Archives for April 2009

Atheism and intelligence

There's some research out there concerning correlations between intelligence as psychometricians understand it and atheism. I've come across (thanks to Prem Dhanesh) another example: "Average intelligence predicts atheism rates across 137 nations," by Richard Lynn, John Harvey and Helmuth Nyborg. The abstract:Evidence is reviewed pointing to a negative relationship between intelligence and religious belief in the United States and Europe. It is shown that intelligence measured as psychometric g … [Read more...]

The Trilemma Argument – A Preliminary Evaluation

I have been mostly defending the Trilemma argument against various objections for the past few weeks, so I have not spent much time thinking about how to refute it. I reject the conclusion, of course, on the basis of various other reasons unrelated to the Trilemma.God, as understood in Western theism, is an all-knowing, all-powerful, perfectly good person, and Jesus was none of those things:God is, by definition, a perfectly good person.Jesus was not a perfectly good person.Therefore,Jesus was … [Read more...]

Quantum Gods

Vic Stenger's latest book, Quantum Gods: Creation, Chaos, and the Search for Cosmic Consciousness is about to come out. Here is the blurb I wrote for it:Physics has developed a reputation of providing support for all sorts of supernatural beliefs, from old-fashioned religions to New Age ideas. Quantum physics, especially, seems to mean "magic" for too many people. Most of us in physics treat all this as an annoyance and go on with our teaching and research. This is all the more reason to … [Read more...]

Endorsing the compatibility of science and religion

One of the science and religion related debates online that caught my eye lately is aired by people such as the biologist Jerry Coyne and philosopher Russell Blackford, on their blogs.They argue that in their zeal to defend evolution education, many American scientific organizations, from the National Academy of Sciences to the National Center for Science Education, have endorsed what amounts to a liberal theological doctrine concerning the compatibility of science and supernatural religion. … [Read more...]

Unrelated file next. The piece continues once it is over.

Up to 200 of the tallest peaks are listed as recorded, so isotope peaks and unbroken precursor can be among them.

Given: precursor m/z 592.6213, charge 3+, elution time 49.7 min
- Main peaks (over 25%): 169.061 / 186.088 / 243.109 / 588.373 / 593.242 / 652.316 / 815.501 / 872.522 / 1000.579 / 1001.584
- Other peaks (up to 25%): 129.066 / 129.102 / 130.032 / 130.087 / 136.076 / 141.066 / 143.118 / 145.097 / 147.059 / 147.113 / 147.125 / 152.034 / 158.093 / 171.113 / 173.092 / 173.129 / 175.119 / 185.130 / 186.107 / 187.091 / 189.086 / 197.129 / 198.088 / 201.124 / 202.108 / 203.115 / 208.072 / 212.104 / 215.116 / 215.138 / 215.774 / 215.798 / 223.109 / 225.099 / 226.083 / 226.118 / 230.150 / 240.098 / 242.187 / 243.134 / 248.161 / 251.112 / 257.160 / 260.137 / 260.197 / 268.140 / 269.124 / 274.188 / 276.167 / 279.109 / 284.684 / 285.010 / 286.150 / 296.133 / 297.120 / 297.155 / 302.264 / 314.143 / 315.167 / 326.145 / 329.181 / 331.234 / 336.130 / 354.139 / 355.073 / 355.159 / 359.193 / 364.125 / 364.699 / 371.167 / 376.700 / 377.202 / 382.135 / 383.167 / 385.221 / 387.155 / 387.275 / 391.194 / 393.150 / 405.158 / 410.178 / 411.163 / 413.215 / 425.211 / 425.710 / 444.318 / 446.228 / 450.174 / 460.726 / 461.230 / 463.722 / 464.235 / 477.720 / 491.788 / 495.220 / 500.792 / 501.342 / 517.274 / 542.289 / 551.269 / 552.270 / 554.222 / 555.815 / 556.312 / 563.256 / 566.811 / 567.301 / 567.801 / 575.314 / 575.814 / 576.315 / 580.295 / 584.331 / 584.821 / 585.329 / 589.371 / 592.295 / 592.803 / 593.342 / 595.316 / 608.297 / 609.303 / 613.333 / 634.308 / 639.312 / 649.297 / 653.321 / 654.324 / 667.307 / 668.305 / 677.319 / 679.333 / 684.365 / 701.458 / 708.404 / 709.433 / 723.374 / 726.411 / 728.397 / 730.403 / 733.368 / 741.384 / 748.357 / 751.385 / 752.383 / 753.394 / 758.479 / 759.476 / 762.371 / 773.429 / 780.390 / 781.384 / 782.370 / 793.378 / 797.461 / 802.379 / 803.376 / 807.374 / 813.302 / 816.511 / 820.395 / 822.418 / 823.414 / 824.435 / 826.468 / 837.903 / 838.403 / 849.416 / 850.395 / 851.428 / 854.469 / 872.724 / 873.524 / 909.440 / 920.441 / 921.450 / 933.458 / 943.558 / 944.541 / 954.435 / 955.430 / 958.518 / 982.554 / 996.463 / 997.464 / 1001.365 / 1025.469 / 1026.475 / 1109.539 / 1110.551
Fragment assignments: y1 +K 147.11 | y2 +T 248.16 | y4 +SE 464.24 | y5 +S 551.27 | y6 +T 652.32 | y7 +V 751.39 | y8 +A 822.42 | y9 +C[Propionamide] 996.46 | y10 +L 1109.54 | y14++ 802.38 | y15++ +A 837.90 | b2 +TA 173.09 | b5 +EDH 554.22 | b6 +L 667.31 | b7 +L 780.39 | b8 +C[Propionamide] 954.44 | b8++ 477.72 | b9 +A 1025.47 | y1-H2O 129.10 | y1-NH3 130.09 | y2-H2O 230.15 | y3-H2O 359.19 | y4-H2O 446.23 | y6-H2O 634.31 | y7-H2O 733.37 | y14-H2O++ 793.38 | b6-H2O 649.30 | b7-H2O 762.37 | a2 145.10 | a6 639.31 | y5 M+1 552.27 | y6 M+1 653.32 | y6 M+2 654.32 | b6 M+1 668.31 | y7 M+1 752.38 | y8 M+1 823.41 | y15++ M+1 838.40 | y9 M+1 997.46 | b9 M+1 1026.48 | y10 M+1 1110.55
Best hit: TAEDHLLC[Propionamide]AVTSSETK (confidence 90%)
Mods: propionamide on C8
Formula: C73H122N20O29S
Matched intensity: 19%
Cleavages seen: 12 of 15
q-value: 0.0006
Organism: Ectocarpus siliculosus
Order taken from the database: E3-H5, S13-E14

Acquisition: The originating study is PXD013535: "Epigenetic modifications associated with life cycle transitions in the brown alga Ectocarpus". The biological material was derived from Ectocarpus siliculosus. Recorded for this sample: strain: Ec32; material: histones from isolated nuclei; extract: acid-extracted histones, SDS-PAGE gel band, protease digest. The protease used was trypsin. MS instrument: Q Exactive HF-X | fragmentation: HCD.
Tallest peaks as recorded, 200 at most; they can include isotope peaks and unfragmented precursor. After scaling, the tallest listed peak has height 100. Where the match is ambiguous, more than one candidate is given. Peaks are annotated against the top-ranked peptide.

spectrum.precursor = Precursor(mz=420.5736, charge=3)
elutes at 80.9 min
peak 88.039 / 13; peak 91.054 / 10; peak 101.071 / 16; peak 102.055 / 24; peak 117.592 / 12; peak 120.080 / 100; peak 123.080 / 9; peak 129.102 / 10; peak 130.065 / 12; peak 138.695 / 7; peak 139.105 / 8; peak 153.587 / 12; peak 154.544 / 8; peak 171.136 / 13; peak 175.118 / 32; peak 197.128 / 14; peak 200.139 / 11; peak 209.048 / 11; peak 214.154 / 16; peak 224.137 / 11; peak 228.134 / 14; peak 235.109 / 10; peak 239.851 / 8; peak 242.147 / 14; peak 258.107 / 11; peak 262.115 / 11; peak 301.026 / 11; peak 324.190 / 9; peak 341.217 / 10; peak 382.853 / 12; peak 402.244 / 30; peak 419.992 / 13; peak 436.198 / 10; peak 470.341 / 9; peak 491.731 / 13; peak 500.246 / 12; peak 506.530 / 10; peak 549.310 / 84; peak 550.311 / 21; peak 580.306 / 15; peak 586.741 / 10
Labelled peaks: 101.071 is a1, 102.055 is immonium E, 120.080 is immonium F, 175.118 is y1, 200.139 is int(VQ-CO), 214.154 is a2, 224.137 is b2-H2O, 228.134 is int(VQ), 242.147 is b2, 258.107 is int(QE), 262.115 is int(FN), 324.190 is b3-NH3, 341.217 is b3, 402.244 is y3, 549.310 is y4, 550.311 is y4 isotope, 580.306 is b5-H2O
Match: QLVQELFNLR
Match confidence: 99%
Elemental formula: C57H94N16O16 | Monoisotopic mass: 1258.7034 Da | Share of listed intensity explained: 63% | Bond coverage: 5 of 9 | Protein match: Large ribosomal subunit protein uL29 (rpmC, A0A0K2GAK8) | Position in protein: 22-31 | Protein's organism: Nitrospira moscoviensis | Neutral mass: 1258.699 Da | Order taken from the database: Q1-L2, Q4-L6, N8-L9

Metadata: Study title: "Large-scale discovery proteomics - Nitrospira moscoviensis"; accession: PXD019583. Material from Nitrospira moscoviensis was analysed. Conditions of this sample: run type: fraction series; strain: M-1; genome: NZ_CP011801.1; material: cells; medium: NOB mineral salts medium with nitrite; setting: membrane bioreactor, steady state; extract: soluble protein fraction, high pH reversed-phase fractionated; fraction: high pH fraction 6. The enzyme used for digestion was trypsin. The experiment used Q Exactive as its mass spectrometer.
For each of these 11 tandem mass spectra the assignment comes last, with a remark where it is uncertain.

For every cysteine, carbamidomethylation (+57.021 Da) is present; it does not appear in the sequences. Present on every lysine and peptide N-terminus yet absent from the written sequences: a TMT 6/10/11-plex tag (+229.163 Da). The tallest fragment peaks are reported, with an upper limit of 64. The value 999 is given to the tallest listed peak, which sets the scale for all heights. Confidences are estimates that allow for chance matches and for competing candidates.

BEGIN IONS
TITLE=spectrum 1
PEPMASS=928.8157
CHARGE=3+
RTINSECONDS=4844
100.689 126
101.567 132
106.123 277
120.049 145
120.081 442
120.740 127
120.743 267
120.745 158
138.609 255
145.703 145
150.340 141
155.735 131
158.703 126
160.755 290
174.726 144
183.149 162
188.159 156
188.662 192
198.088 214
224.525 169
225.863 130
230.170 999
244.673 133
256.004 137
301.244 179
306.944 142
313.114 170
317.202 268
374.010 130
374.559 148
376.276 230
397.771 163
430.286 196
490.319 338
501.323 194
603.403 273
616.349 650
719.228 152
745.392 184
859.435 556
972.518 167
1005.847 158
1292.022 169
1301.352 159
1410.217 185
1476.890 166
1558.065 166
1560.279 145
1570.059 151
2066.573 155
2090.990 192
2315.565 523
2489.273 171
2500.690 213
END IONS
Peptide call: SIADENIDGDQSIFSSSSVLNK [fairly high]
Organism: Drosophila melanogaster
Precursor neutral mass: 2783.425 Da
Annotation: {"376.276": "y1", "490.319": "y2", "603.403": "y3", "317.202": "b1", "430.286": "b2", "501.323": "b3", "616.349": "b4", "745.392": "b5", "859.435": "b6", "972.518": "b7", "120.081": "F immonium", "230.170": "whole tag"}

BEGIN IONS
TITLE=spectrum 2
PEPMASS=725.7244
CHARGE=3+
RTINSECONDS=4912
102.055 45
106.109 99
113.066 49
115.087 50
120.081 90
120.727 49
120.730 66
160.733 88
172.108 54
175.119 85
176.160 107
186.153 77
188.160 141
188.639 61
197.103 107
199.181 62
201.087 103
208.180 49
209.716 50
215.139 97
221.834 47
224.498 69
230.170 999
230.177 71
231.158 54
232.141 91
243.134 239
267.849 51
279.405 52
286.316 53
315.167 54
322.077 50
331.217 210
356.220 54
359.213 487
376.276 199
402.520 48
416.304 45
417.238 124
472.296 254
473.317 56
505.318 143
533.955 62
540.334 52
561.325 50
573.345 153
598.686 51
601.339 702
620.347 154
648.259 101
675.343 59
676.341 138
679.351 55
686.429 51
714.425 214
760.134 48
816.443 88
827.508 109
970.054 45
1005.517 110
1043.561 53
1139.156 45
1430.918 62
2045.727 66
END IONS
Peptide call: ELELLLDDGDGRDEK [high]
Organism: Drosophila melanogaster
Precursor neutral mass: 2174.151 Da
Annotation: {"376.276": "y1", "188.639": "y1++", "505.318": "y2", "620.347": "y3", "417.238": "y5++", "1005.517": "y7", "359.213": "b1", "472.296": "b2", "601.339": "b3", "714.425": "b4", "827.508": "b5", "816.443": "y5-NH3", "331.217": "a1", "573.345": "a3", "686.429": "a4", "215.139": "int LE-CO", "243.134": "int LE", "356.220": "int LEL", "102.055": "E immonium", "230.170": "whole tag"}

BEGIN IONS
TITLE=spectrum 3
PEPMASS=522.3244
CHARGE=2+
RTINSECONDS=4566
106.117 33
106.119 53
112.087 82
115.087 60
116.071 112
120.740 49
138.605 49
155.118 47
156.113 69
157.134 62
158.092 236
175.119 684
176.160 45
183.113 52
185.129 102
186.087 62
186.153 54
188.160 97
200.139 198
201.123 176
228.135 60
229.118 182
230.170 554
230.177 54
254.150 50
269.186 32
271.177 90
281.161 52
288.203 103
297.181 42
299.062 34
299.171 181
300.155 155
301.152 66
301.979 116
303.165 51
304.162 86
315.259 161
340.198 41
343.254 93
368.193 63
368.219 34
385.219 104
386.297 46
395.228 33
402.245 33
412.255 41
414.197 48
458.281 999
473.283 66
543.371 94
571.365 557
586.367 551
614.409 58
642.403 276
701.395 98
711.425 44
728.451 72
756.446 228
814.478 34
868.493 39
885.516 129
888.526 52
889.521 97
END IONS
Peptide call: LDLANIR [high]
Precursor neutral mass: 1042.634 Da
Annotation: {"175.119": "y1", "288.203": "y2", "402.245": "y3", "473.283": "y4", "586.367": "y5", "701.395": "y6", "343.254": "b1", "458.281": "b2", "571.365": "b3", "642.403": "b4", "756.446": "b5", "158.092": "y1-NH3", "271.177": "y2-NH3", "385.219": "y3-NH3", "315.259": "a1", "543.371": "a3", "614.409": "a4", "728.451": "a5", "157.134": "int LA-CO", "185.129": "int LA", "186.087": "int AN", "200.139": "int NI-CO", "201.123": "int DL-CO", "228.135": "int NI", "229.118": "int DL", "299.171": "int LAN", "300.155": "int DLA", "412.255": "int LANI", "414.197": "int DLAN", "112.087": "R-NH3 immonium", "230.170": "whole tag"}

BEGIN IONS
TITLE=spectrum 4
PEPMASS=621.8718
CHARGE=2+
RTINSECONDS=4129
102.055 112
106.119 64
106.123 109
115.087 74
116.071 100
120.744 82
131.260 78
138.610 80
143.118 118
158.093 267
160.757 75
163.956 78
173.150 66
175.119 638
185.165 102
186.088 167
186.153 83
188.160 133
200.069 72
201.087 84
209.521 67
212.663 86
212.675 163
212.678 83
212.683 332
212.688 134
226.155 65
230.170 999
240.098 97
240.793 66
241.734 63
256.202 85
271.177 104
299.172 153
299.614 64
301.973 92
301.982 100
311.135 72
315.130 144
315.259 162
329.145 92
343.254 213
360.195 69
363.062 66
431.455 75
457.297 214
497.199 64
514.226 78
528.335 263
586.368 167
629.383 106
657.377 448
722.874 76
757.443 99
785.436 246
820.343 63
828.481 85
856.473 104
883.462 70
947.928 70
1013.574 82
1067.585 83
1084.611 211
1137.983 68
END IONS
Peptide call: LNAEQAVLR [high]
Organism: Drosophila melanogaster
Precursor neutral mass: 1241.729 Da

Against sharia

I am politically in agreement with such anti-sharia activism. But I am also troubled by the way that we, when defending liberal secular Western individualist policies, we so rarely acknowledge the burdens such a regime places on devoutly religious people. We may defend our views in the name of minimizing harm, but we inescapably also do harm, and we cause pain. I just wish we could oppose sharia without the liberal fantasy of a world free of coercion and conflicts of interests. Interests rooted … [Read more...]

On Civility

I note that one topic that often pops up in various postings and comments here and elsewhere is the issue of civility. A writer will fequently charge another with incivility, and there will be a riposte charging hypocrisy, since, after all, the first writer has occasionally vented...and so on. Of course, discussions of religion and irreligion tap into deep passions, and philosophical debate always risks bruised egos. So, small wonder that our missives occasionally get heated. Also, of course, … [Read more...]

Dallas Willard on the “Absurdity” of a Self-Sufficient Physical Universe

This is a longish post, but I would appreciate comments from those who have the patience to work through it. BTW, job responsibilities prevent me from getting into an endless loop of replies and counter-replies with respondents, so, if I fail to respond to all your messages, please do not feel that I am ignoring you or not appreciative of the feedback. The quotes from Willard are from Contemporary Perspectives on Religious Epistemology, edited by R. Douglas Geivett and Brendan Sweetman, OUP, … [Read more...]

Interpretation of McDowell’s Trilemma

I summarize the premises of the Trilmma argument in Evidence that Demands a Verdict as follows:1. Jesus claimed to be God.2. If Jesus claimed to be God, and Jesus was not God, and Jesus knew that he was not God, then Jesus was a liar.3. If Jesus claimed to be God, and Jesus was not God, and Jesus did not know that he was not God, then Jesus was mentally ill.4. It is not the case that Jesus was a liar.5. It is not the case that Jesus was mentally ill.The conclusion of McDowell's Trilemma argument … [Read more...]